After surgery, you may experience some temporary inconveniences, such as pain and swelling, difficulty chewing and swallowing foods, and a period of adjustment to your new facial appearance.
What to Expect
Surgery usually can be performed inside your mouth, so visible scars as a result of jaw surgery are rare. Your surgeon will make incisions in the jaw bone, and move them into the correct positions—securing them with tiny screws, plates, wires or bands that are safe to leave within the bone.
In some cases, the surgeon may need to add extra bone to your jaw. Your own bone can be transferred from areas such as the hip or leg. In other cases, the surgeon will reshape the existing bone to provide a better fit.
Surgery may be performed on the upper jaw, lower jaw or both.
Upper Jaw Surgery
Surgery of the upper jaw is typically performed to correct:
Protruding upper front teeth due to bone misalignment
Too much or too little of the teeth showing
Excess bone growth above the molars, causing the typically flat surface to become angled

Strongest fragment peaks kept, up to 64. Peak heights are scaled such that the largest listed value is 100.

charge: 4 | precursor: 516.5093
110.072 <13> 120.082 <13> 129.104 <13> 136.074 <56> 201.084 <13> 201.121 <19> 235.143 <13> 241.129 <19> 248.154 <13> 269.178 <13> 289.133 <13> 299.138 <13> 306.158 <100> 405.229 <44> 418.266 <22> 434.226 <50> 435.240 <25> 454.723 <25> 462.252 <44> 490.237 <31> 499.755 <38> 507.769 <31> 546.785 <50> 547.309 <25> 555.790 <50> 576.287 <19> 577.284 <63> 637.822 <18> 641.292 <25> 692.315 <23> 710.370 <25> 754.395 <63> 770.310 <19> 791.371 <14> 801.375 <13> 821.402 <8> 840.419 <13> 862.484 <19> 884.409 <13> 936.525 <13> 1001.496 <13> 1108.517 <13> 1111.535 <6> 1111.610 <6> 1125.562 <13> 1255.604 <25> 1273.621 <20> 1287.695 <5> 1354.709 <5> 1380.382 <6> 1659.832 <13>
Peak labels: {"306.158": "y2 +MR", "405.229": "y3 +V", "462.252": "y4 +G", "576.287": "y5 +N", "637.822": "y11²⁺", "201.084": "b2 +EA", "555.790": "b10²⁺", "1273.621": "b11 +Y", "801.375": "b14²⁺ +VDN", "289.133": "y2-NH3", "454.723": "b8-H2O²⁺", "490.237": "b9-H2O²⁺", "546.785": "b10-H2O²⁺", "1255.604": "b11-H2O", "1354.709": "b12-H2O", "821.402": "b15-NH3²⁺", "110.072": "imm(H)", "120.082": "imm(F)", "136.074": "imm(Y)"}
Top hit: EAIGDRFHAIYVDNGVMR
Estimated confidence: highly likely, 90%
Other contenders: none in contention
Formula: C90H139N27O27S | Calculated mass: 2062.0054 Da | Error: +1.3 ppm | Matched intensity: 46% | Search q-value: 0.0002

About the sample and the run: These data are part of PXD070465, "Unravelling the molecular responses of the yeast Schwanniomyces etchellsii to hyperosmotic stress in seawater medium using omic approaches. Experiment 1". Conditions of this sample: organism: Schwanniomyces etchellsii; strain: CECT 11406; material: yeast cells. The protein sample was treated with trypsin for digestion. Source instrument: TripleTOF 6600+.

Overgrowth of the middle of the face (facial hypoplasia)
During upper jaw surgery, the surgeon will cut the bone above your teeth so that the entire roof of your mouth and upper teeth can move as one unit. The surgeon will adjust the position until it fits in harmony with the lower teeth. This may not negate the need for further orthodontic treatment to correct the positioning of the individual teeth.
Lower Jaw Surgery
Lower jaw surgery, also known as mandibular osteotomy, is primarily performed in order to correct a low jaw that either juts out or caves in. During this procedure, the surgeon cuts behind the molars and lengthwise down the jawbone in order to move the jaw either forward or backward. Small plates and screws hold the bone together as it heals.